• McGill University
    Department of Philosophy
    Institute for Health and Social Policy
    Assistant Professor
Oxford University
Faculty of Philosophy
DPhil, 2008
Montréal, Quebec, Canada
Areas of Specialization
  •  5
    Equality, health, and health policy: Introduction
    Les Ateliers de l'Éthique / the Ethics Forum 13 (3): 31-37. 2018.
    Kristin Voigt
  •  17
    Appeals to Individual Responsibility for Health
    Cambridge Quarterly of Healthcare Ethics 22 (2): 146-158. 2013.
  •  65
    The Social Determinants of Health: Why Should We Care?
    American Journal of Bioethics 15 (3): 25-36. 2015.
    A growing body of empirical research examines the effects of the so-called “social determinants of health” on health and health inequalities. Several high-profile publications have issued policy recommendations to reduce health inequalities based on a specific interpretation of this empirical research as well as a set of normative assumptions. This article questions the framework defined by these assumptions by focusing on two issues: first, the normative judgments about the fairness of particul…Read more
  •  27
    Relational Equality and the Expressive Dimension of State Action
    Social Theory and Practice 44 (3): 437-467. 2018.
    Expressive theories of state action seek to identify and assess the ‘meaning’ implicit in state action, such as legislation and public policies. In expressive theories developed by relational egalitarians, state action must ‘express’ equal concern and respect for citizens. However, it is unclear how precisely we can determine and assess the meaning of what states do. This paper considers how an expressive theory could be developed, given the commitments of a relational account of equality, and h…Read more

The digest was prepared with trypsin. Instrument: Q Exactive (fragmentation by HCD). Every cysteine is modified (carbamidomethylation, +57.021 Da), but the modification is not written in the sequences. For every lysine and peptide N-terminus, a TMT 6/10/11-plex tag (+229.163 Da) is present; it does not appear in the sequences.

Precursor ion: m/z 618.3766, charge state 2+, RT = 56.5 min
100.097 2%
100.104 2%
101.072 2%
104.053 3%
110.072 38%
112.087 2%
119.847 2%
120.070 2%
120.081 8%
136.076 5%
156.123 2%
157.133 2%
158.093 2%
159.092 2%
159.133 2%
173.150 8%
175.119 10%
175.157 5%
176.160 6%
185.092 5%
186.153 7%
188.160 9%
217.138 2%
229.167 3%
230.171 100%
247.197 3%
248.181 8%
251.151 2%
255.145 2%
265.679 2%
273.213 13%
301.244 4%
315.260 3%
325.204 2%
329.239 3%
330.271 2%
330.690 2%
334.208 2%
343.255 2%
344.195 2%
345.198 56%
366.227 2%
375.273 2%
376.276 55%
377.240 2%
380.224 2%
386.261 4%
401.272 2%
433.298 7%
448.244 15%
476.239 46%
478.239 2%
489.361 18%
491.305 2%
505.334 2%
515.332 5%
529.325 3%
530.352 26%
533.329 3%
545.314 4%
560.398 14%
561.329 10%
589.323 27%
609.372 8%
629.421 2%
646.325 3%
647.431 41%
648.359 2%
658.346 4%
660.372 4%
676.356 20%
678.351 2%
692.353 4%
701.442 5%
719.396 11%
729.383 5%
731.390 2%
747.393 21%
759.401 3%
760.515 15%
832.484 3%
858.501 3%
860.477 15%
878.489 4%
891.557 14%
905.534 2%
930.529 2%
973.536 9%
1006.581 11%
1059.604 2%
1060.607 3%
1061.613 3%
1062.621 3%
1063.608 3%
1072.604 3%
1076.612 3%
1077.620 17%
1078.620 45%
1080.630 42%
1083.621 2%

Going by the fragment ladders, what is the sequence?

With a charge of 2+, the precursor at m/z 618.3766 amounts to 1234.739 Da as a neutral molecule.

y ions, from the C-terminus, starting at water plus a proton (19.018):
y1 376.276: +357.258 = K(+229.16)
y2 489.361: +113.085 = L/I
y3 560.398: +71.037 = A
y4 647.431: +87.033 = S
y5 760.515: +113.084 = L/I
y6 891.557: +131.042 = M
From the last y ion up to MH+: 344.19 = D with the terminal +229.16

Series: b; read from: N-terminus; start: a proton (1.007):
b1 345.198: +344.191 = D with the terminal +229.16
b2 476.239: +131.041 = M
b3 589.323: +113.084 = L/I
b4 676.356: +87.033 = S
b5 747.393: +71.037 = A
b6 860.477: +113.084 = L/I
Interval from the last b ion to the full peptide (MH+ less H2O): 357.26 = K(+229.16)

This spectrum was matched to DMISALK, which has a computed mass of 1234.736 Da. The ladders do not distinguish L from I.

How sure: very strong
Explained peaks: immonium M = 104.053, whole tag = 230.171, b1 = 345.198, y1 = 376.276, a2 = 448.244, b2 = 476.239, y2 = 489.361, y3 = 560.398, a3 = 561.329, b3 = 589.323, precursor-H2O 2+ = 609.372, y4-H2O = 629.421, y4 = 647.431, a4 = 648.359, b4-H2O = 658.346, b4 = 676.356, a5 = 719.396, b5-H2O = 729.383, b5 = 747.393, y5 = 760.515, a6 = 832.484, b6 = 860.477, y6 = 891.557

•  40
    The case for banning cigarettes
    Journal of Medical Ethics 42 (5): 293-301. 2016.
    Lifelong smokers lose on average a decade of life vis-à-vis non-smokers. Globally, tobacco causes about 5–6 million deaths annually. One billion tobacco-related deaths are predicted for the 21st century, with about half occurring before the age of 70. In this paper, we consider a complete ban on the sale of cigarettes and find that such a ban, if effective, would be justified. As with many policy decisions, the argument for such a ban requires a weighing of the pros and cons and how they impact …Read more
  •  42
    Testimonial Injustice and Speakers’ Duties
    Journal of Social Philosophy 48 (4): 402-420. 2017.
  •  37
    Kasper Lippert-Rasmussen, Luck Egalitarianism (review)
    Ethics 127 (4): 939-943. 2017.
  •  14
    The Global Burden of Disease project quantifies the impact of different health conditions by combining information about morbidity and premature mortality within a single metric, the Disability Adjusted Life Year. One important goal for the GBD project has been to inform decisions about global health priorities. A number of recent studies have used GBD data to argue that global health funding fails to align with the GBD. We argue that these studies’ shared assumption that global health resources…Read more